One of the most important product management concepts is getting to market sooner rather than later with the Minimally Valuable Product (MVP) and iterating or pivoting as you gather feedback and learn, especially if you are building new, innovative products. This is simply the 80/20 rule applied to product management. Ignoring this concept and you risk over investing before you truly understand market requirements and you are very unlikely to get a return on your time and money.
But what happens after you’ve validated that your MVP is on-track and valuable? How do you decide how much of the remaining 20% improvement is worth your time and money? Information is the missing ingredient and often it doesn’t exist when you’re building something new. The Imitation Game movie is about how Alan Turing crack the enigma code by building what many folks believe is the first computer. The key was reducing the breadth of the problem, reducing it again and finally searching for a pattern to build into your product. You can always expand the scope later.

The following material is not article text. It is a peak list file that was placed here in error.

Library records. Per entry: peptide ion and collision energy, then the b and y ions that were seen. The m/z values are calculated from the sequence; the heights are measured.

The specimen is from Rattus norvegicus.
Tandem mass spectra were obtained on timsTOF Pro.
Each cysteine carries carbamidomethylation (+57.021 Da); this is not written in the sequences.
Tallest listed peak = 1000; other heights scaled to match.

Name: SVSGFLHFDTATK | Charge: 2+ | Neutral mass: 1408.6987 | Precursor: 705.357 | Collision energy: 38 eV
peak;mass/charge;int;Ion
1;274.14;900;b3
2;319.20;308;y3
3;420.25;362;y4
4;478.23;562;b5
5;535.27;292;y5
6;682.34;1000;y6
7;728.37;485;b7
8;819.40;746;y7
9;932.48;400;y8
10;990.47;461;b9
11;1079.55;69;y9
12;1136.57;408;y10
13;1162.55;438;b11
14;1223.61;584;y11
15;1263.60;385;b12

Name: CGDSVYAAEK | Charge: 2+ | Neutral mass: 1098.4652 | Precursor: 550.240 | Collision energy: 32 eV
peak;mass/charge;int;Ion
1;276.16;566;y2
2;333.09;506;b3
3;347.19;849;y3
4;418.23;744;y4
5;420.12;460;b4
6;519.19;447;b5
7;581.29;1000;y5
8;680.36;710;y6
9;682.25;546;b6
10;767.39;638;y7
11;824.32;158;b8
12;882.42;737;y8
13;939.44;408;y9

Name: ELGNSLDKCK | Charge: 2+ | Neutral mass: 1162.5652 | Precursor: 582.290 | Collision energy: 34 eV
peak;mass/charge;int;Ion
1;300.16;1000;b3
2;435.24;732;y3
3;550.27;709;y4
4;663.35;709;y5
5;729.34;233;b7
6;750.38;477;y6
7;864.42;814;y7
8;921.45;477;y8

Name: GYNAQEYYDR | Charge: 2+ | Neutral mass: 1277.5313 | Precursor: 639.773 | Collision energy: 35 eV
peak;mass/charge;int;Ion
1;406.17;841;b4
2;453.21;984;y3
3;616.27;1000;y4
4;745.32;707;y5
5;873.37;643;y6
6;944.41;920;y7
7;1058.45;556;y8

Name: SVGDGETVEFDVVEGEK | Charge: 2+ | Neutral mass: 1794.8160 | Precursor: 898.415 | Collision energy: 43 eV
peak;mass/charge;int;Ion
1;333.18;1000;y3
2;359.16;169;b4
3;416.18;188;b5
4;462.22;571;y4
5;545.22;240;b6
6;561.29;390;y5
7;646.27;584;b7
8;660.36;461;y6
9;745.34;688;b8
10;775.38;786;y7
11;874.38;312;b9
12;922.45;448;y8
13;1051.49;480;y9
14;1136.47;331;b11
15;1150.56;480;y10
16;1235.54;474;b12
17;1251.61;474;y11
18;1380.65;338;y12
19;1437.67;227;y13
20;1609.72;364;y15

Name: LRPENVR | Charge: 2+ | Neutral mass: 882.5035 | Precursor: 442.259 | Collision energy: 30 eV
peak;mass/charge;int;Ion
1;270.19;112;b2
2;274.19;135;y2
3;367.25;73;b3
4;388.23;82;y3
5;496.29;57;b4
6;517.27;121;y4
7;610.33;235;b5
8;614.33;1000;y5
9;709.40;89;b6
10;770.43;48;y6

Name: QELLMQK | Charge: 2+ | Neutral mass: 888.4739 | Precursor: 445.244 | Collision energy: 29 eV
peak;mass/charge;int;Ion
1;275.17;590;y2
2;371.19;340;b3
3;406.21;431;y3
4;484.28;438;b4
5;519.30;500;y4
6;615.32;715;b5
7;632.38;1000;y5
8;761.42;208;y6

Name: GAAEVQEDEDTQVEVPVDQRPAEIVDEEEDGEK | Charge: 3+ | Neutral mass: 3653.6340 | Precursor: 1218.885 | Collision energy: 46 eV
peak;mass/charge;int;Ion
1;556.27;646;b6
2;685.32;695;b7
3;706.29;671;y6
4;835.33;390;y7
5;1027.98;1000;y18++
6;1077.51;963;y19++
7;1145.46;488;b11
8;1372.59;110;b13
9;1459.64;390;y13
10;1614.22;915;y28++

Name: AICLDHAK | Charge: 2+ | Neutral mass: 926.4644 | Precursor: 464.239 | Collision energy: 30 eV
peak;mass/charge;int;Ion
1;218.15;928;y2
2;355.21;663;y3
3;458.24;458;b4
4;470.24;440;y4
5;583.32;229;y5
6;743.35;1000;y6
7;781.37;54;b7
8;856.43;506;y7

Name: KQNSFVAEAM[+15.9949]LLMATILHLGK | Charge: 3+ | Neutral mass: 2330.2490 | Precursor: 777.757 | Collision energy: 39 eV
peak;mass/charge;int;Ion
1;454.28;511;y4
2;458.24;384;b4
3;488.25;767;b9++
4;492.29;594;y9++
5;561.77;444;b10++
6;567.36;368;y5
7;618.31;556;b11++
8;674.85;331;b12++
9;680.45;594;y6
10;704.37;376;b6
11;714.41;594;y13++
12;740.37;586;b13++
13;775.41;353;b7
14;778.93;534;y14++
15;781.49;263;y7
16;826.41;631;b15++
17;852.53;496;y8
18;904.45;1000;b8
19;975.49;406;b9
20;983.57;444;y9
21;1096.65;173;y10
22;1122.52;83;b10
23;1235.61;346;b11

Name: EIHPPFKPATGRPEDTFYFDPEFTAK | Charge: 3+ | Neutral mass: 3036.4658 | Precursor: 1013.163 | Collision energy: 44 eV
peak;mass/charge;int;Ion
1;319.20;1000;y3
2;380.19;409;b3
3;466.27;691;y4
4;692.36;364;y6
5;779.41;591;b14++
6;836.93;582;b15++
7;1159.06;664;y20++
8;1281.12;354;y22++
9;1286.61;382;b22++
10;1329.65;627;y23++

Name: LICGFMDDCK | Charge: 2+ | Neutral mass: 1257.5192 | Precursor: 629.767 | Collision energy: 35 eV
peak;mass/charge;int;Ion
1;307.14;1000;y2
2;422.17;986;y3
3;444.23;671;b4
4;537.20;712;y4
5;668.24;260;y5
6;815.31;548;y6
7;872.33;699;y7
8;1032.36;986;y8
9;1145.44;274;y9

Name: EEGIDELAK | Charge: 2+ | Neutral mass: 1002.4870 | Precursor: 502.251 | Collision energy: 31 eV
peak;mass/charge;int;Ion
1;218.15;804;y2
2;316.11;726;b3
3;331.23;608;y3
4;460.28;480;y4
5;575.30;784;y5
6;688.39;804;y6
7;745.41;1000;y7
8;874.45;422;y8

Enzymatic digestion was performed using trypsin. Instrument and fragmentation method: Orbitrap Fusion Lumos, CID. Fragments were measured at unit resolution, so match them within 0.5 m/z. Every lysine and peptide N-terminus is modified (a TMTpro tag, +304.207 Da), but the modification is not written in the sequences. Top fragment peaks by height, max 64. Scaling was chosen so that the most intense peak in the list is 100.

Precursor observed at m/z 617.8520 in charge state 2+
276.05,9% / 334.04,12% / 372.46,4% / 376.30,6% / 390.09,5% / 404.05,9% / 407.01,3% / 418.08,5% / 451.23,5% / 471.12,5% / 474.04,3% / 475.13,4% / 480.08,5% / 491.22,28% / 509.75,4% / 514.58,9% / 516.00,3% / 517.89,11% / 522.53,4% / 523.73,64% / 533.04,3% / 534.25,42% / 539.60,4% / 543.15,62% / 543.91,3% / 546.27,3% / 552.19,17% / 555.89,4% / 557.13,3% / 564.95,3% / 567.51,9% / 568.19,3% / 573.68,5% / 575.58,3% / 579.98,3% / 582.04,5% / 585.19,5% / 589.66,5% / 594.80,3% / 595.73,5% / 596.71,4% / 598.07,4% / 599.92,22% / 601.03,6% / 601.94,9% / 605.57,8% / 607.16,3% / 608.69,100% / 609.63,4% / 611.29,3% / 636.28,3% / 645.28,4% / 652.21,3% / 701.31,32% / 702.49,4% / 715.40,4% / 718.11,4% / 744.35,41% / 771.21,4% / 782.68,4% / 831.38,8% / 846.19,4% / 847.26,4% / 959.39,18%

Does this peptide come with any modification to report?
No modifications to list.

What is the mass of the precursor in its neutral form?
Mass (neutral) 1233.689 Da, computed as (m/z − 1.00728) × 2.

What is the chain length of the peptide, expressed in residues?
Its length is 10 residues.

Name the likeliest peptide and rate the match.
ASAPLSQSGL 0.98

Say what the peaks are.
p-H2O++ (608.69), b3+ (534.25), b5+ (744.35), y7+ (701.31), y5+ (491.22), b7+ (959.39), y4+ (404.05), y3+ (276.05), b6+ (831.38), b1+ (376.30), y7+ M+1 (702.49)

How do you get the non-existent information? In years past, the only way to get non-existent data is to gather the information yourself – often this is slow and very expensive. All the map product guys employ many people to drive around and gather information on roads and buildings. Startups never have the resources that Google has so alternatively today, crowdsourcing is an outstanding method and alternative to gathering your own data. For example, Waze designed a product that encouraged their users to provide feedback and they crowdsourced information that would have cost many millions of dollars.
Finally, when you’re in the trenches of reducing the problem scope and searching for patterns, be on the lookout for technology game changers – i.e. internet, mobile, cloud, etc. – that change assumption and unlock new pathways.